THE Namib Poultry Industry (NPI) plans to increase its chicken prices from N$40 to N$45 for a 1,5 kg broiler in two weeks because the current prices are considered low.
Namib Mills managing director Ian Collard said on Friday that the main concern is the current pricing, which makes broiler production in both South Africa and Namibia uneconomical.
Collard said the chicken produced in accordance with world Cobb standards will increase with N$6 or more, depending on the pricing of the local retailer. (Cobb is a global company carrying out research and expanding technology to make protein healthy and affordable chicken available worldwide).
"We can only guide the prices but in the end the retailer decides on the price they want to place on their product," said Namib Mills spokesperson Ilena Peter.
NPI, which forms part of the Namib Mills Industry (MNI) employs 650 people and slaughters 50 000 chickens per day, amounting to one million chickens sold per month.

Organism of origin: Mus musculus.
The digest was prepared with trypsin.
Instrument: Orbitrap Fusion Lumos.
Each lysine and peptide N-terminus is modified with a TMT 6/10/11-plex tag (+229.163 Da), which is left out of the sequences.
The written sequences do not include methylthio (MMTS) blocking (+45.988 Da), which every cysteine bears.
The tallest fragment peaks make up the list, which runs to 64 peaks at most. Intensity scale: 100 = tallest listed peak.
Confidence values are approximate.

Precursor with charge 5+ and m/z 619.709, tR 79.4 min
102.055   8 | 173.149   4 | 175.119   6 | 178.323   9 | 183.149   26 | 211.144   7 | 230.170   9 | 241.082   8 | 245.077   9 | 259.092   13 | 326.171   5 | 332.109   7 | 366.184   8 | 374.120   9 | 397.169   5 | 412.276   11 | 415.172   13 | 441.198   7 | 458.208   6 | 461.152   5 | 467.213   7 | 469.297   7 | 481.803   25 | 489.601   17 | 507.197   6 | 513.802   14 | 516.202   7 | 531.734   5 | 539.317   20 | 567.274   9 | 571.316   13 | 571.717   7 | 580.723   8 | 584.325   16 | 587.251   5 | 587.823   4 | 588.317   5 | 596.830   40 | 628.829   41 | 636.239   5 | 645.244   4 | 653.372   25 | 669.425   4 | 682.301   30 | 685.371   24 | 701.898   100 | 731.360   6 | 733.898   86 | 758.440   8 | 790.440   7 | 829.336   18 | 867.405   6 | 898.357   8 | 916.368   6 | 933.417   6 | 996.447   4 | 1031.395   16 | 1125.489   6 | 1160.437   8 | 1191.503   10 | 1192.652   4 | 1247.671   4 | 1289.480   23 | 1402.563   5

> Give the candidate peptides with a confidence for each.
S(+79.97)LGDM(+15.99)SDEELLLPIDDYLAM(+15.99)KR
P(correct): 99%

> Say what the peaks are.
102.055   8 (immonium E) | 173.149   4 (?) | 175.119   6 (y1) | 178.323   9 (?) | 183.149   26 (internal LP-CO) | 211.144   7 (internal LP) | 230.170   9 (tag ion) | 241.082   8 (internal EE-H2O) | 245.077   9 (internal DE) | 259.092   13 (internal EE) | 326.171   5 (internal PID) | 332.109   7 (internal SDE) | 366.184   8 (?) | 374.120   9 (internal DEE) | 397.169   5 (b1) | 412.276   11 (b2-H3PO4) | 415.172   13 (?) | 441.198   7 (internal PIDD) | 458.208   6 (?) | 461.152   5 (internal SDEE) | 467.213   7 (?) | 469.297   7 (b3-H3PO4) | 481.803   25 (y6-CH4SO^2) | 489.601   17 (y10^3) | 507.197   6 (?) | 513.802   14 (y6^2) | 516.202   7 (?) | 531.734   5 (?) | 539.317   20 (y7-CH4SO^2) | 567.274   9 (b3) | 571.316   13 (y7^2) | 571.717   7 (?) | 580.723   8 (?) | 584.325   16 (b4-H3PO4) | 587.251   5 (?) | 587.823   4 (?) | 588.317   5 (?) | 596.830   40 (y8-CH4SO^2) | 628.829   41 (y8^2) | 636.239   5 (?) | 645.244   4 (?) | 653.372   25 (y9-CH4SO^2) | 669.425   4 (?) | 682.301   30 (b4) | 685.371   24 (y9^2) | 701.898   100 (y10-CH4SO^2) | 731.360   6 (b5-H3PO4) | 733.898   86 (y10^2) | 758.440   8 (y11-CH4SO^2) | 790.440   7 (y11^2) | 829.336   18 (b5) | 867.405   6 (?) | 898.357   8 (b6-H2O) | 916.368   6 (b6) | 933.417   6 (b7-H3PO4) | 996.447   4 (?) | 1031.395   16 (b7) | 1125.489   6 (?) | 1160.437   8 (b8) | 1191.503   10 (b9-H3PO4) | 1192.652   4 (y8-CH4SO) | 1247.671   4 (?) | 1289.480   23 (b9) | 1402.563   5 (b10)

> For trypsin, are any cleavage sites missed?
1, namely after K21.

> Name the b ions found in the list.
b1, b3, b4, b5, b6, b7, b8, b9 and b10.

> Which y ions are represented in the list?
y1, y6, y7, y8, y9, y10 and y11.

However, despite these achievements, Collard said that competition from imported chicken from Brazil had created a tremendous strain on the industry.
"We are looking forward to creating a healthy sustainable poultry industry," he said, appealing to government and consumers to give NIP a fair chance to start doing good business.
The price increase is expected to create food security through provision of chicken and increase local job creation with new opportunities for SMEs by creating a platform for fresh chicken.
The company was awarded infant industry protection by government under a managed quota system on 6 May this year in an attempt to support local chicken production.
"The government's Infant Industry Protection is not fully implemented but it is a quantitative measure, which means that before you can import chicken from abroad, you have to apply for a permit at the meat board," concluded Collard.
Minister Calle Schlettwein could not be reached for comment on the latest developments in the poultry industry as he was out of the country at the time of going to press.